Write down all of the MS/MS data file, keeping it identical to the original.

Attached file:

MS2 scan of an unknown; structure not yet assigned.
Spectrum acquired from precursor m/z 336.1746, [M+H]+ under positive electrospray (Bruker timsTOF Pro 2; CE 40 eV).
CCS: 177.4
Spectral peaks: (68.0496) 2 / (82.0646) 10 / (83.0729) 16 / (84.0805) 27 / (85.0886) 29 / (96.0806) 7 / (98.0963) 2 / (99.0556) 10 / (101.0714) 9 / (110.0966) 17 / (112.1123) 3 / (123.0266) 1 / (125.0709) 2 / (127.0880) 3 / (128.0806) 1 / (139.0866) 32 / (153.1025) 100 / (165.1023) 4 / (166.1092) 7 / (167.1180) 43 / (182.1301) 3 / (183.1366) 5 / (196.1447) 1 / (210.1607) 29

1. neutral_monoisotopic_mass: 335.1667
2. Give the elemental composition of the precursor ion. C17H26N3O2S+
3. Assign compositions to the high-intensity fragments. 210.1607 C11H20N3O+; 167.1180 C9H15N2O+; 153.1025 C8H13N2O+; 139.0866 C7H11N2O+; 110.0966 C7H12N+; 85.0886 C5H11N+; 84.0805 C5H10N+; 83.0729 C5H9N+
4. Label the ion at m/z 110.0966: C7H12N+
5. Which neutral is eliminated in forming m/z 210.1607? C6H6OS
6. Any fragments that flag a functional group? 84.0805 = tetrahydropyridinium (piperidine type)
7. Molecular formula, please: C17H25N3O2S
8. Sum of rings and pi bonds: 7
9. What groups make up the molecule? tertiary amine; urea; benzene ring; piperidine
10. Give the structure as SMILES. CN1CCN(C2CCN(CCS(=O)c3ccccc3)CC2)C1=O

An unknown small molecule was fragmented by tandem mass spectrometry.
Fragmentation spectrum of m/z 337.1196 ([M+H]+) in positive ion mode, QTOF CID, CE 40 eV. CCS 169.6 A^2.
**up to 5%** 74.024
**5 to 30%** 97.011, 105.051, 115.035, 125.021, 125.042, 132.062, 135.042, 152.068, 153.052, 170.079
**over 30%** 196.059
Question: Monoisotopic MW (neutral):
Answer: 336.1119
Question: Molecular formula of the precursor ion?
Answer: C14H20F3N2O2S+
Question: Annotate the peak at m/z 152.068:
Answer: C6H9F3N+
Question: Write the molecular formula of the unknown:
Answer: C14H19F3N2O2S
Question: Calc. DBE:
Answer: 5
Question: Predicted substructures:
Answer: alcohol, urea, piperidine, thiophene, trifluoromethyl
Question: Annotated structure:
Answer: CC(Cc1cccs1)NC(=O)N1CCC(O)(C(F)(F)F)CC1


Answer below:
MS2 scan of an unknown; structure not yet assigned.
Spectrum acquired from precursor m/z 336.1746, [M+H]+ under positive electrospray (Bruker timsTOF Pro 2; CE 40 eV).
CCS: 177.4
Spectral peaks: (68.0496) 2 / (82.0646) 10 / (83.0729) 16 / (84.0805) 27 / (85.0886) 29 / (96.0806) 7 / (98.0963) 2 / (99.0556) 10 / (101.0714) 9 / (110.0966) 17 / (112.1123) 3 / (123.0266) 1 / (125.0709) 2 / (127.0880) 3 / (128.0806) 1 / (139.0866) 32 / (153.1025) 100 / (165.1023) 4 / (166.1092) 7 / (167.1180) 43 / (182.1301) 3 / (183.1366) 5 / (196.1447) 1 / (210.1607) 29

1. neutral_monoisotopic_mass: 335.1667
2. Give the elemental composition of the precursor ion. C17H26N3O2S+
3. Assign compositions to the high-intensity fragments. 210.1607 C11H20N3O+; 167.1180 C9H15N2O+; 153.1025 C8H13N2O+; 139.0866 C7H11N2O+; 110.0966 C7H12N+; 85.0886 C5H11N+; 84.0805 C5H10N+; 83.0729 C5H9N+
4. Label the ion at m/z 110.0966: C7H12N+
5. Which neutral is eliminated in forming m/z 210.1607? C6H6OS
6. Any fragments that flag a functional group? 84.0805 = tetrahydropyridinium (piperidine type)
7. Molecular formula, please: C17H25N3O2S
8. Sum of rings and pi bonds: 7
9. What groups make up the molecule? tertiary amine; urea; benzene ring; piperidine
10. Give the structure as SMILES. CN1CCN(C2CCN(CCS(=O)c3ccccc3)CC2)C1=O

An unknown small molecule was fragmented by tandem mass spectrometry.
Fragmentation spectrum of m/z 337.1196 ([M+H]+) in positive ion mode, QTOF CID, CE 40 eV. CCS 169.6 A^2.
**up to 5%** 74.024
**5 to 30%** 97.011, 105.051, 115.035, 125.021, 125.042, 132.062, 135.042, 152.068, 153.052, 170.079
**over 30%** 196.059
Question: Monoisotopic MW (neutral):
Answer: 336.1119
Question: Molecular formula of the precursor ion?
Answer: C14H20F3N2O2S+
Question: Annotate the peak at m/z 152.068:
Answer: C6H9F3N+
Question: Write the molecular formula of the unknown:
Answer: C14H19F3N2O2S
Question: Calc. DBE:
Answer: 5
Question: Predicted substructures:
Answer: alcohol, urea, piperidine, thiophene, trifluoromethyl
Question: Annotated structure:
Answer: CC(Cc1cccs1)NC(=O)N1CCC(O)(C(F)(F)F)CC1